Despite his love for Dundee, Ricky doubts he would ever move back. He and Lorraine, a singer for Deacon Blue and actress in her own right, brought up their kids in Glasgow and Ricky’s mum moved there to retire. His daughter studied in Dundee for four years but “never really threw herself into it”, he says. “Because she’s Glaswegian, and her boyfriend at the time was from Glasgow, they would come back here a lot, so she never really truly got into Dundee,” he explains. “But it was nice to be able to have that connection. A bit of me would come back in a heartbeat, but it’s not up to me.”

As his (whisper it) 60th birthday approaches in December, Ricky is optimistic about the future – “At least I’ll get a bus pass!” he jokes. And he’s more than happy to admit that he’s mellowed with the passing of time. “I think there’s still a bit of me that will always jump into things but I’d like to think it’s a little bit subdued,” he says. “I was always a bit impulsive, a bit more angry about things, and now I’m hopefully a bit more reflective.”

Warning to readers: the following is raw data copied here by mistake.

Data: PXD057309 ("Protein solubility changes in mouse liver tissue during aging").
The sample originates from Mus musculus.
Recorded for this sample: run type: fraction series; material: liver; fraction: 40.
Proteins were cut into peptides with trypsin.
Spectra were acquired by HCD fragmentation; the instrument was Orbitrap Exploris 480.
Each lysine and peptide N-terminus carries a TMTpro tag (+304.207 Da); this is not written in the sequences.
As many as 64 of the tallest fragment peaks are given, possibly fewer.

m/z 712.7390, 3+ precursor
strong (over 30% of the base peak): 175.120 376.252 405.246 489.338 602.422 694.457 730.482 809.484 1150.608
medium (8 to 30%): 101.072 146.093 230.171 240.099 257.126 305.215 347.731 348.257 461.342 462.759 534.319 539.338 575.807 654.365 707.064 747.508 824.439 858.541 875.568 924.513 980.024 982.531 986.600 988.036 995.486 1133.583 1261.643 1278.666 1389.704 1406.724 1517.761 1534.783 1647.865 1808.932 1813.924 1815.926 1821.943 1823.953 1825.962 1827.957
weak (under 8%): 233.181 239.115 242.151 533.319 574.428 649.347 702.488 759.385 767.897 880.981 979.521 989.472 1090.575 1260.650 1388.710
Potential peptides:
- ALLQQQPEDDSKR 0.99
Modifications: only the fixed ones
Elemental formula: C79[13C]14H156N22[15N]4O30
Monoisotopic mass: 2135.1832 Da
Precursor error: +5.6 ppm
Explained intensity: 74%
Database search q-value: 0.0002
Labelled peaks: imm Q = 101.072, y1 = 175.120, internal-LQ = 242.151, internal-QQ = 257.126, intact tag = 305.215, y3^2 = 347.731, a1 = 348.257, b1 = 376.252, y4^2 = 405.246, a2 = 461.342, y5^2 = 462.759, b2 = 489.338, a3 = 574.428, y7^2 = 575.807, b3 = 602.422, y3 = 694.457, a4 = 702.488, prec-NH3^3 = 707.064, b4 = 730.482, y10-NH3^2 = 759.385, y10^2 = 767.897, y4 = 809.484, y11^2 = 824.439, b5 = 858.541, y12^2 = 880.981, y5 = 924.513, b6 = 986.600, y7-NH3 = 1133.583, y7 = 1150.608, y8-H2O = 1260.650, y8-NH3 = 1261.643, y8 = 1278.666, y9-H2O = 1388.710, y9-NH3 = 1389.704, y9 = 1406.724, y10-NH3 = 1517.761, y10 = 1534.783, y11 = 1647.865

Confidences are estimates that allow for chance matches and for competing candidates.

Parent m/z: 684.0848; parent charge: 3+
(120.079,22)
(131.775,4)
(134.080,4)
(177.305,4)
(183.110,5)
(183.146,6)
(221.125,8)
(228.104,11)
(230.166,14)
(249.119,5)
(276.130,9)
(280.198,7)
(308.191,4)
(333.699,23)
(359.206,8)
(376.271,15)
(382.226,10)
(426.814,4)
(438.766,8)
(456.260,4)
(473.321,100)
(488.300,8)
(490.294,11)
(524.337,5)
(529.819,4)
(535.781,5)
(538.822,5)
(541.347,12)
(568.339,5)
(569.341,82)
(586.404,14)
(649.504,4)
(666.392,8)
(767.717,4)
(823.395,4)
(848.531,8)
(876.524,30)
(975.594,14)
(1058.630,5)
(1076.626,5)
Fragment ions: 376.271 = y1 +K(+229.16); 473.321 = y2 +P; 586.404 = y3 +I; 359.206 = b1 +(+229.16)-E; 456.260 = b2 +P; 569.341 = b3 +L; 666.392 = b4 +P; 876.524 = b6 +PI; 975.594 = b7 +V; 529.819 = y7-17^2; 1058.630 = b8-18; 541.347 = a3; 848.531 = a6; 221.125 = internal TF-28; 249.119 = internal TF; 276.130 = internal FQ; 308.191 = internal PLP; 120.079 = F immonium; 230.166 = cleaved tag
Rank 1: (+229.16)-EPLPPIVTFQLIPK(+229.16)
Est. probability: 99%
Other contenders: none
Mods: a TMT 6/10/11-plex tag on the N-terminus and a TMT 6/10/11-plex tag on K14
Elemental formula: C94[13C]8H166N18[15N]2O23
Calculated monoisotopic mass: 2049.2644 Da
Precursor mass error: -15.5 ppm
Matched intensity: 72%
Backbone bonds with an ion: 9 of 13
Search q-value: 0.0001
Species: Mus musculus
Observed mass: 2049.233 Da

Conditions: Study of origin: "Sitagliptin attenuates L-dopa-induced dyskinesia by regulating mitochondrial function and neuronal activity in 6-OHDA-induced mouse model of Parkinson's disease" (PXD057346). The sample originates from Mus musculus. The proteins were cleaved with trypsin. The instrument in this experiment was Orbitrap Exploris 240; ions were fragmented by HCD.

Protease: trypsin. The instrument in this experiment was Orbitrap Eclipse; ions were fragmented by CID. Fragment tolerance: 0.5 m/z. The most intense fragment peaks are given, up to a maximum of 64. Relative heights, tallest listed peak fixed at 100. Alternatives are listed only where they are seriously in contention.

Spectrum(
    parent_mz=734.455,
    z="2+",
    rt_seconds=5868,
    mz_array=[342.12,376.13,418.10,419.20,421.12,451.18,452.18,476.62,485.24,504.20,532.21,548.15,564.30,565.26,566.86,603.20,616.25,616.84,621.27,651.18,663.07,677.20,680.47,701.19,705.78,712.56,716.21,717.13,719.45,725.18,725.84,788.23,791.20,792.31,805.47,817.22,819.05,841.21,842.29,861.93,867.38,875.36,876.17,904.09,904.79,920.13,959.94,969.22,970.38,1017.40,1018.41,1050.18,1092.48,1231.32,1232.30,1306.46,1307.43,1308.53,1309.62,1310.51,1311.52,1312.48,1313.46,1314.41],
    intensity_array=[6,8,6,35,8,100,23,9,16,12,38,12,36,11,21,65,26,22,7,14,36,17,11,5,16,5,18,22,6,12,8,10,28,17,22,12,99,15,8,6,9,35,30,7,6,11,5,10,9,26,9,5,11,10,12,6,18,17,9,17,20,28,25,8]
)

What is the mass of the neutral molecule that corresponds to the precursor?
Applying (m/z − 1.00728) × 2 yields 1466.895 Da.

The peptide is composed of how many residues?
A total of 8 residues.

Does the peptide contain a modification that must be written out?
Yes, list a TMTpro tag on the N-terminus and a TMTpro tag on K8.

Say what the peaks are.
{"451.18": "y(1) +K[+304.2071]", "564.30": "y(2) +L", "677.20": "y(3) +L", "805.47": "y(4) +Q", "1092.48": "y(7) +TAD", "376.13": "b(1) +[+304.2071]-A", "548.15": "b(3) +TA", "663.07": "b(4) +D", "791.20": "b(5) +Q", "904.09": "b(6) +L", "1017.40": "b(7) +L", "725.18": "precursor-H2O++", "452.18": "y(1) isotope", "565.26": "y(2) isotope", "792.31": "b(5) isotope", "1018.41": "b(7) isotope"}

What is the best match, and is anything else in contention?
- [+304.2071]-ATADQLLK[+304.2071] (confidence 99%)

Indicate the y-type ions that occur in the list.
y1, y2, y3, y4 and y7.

During the heady heights of Deacon Blue fame, Ricky couldn’t walk down the street without being asked to sign autographs. These days, if he’s floating around Glasgow, very few people give him a second look, he says, although when he’s with Lorraine, it’s a different story. Not that he’s bothered and in fact, fame is something Ricky isn’t fussed about. “I can’t think of many good reasons for fame,” he says. “I can understand fortune but fame is a very strange one. “It’s great when you have some success and you’re able to do the thing you want to do; if it affords you the ability to determine your own career.”